May 18, 2012

The Home Organic Vegetable Garden - Make It Personal

CRISPY FRENCH RADISHES FOR BREAKFAST WITH SWEET, CREAM BUTTER.  THE DELIGHTS OF THE HOME VEGETABLE GARDEN BECOME REDEFINED THROUGH THE GENERATIONS, BUT THE FUNDAMENTAL REASONS FOR GROWING HOME VEGGIES REMAIN THE SAME - CHOICE, TASTE AND FRESHNESS.



I thought that I learned my lesson a long time ago, but I have to be honest and tell you that it has only been a recent realization - that given my lack of free time, and maybe, dare I say, age, I really don't need to grow every vegetable at home in my vegetable garden. A few years ago, I made the decision to only grow what I felt like growing, varying my little crops each year to either augment what I could buy at the market or farmstand, and to keep things interesting, to try something new every year.

There have been some very active posts on other gardening sites about why young people don't garden anymore, or, about how nurseries or large garden centers can attract young people to purchase gardening supplies. Many of the responses seemed to come from those 'young people' themselves, be they Gen X, Gen Y or Millennials, which tells me that the problem may not exactly be that young people don't want to garden, but that for many reasons, the issue isn't that they don't want to have a home garden, the reasons are often more about their opportunity to garden rather then their desires to garden.



SOME OF MY RAISED BEDS, JUST STARTING TO PROVIDE SOME CROPS - THIS WEEKEND, SPINACH, RADISHES, LETTUCE AND GREEN ONIONS.
Even though I am a late Baby Boomer, I associate more with Gen X yet even at that, my parents had me very late in their lives, so in a weird way, they were depression era gardeners, canning and victory gardens were an every day affair for them, so I really don't connect with any "generation" at all! I mean, my dad was born in 1914. Back then, this garden above, extended 200 feet back,and held nearly an acre of vegetables. When I was growing up in the 1960's and 1970's there were still 100 foot long rows of Broccoli, beans  and Tomatoes,  and everything was 'put-up' by my mom, - frankly, I don't know how they did it, except I now realize why they kept having kids well into their 50's! Cheap labor!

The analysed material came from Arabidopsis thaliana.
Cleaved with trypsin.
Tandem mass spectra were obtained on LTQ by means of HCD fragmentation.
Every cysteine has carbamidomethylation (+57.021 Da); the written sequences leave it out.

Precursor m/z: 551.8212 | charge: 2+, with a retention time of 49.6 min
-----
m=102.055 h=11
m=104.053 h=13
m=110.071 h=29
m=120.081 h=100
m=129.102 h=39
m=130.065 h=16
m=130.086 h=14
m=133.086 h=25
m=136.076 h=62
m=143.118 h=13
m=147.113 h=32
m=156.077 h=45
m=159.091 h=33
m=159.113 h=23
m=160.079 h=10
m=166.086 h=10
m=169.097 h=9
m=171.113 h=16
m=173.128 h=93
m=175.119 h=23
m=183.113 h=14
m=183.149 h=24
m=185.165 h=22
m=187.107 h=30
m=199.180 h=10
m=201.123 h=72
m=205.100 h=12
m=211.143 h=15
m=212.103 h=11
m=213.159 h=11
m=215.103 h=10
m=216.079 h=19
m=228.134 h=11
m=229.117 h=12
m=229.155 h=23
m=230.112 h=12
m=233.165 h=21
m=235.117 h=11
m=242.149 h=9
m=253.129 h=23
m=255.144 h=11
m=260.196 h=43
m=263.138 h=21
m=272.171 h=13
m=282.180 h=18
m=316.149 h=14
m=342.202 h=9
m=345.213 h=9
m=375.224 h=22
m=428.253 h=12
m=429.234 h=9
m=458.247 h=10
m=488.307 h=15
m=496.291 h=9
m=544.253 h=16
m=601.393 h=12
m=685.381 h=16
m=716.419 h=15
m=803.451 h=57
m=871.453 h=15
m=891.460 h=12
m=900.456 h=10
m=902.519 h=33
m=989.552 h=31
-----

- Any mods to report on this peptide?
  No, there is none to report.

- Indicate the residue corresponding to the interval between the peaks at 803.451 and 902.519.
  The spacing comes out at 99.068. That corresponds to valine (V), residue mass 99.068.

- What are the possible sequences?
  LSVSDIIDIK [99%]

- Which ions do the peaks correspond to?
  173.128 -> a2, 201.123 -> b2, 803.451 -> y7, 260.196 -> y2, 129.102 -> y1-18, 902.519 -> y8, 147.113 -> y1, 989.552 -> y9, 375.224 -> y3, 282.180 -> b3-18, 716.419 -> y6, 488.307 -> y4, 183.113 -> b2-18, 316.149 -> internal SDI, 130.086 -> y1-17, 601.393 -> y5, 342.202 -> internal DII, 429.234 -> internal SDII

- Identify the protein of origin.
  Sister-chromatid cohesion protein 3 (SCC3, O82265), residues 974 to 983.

YOUNG SPRING CABBAGE PLANTS, JUST SET OUT, WILL QUICKLY GROW INTO CONICAL HEADS BY LATE JUNE. MANY GARDENERS, INCLUDING ME, CONSIDER THESE SMALL, EARLY VARIETIES THE TASTIEST OF ALL CABBAGES FOR SLAW AND SALADS. NOTHING TASTES LIKE THESE TINY HEADS.

 Today, I as many of you know, I only keep a few raised beds for vegetables, hardly enough to supply even a couple full meals, but I also know that many of you have even smaller gardens. Few of us need to garden today, as my parents did, so this re-evaluation of why we garden has become more important. My parents certainly were aware enough in the 1970's to know that pesticides were dangerous, and that home grown produce often was healthier and fresher than anything from a market, especially then. My father was a health freak long before it was cool, but in an odd, 1960's way ( he was already in his 50's then) but we had to grow organic corn, boil milk to cook the ears in because he read somewhere that this made them more nutritious, and he would boil them with their husks still on. My friends would make fun of me, and rarely eat over, but what can I say, he is 98 years old now, and over at his girl friends house this weekend doing what not. All of those fresh veggies and wild blueberries must be good for something!

HEIRLOOM LETTUCE MAKES FOR A FAST SPRING CROP, BUT REMEMBER, IT ALMOST ALWAYS MUST BE HARVESTED AT THE SAME TIME, SO PLAN ACCORDINGLY, AND SO IN SUCCESSION.

I only have time to grow my favorites, the essentials for me are fresh herbs like dill, both a green folial variety for potatoes and salads, and one variety for pickling, that can be allowed to grow tall, and to blossom and set seed. There are just some things one cannot always find fresh at the market. I also grow green onions, lettuce int he spring and fall, arugula, ( I sometimes grow mache, but I can buy nicer mache at Whole Foods, so often I skip it). My rules are based on what I can buy at the market or farmers market vs what I can grow, or, for convenience - fresh herbs like dill, mints, parsley, cilantro - yet I can hardly grow enough cilantro, so even that is sometimes only a luxury it I have a little room, I can buy it every other day at the market.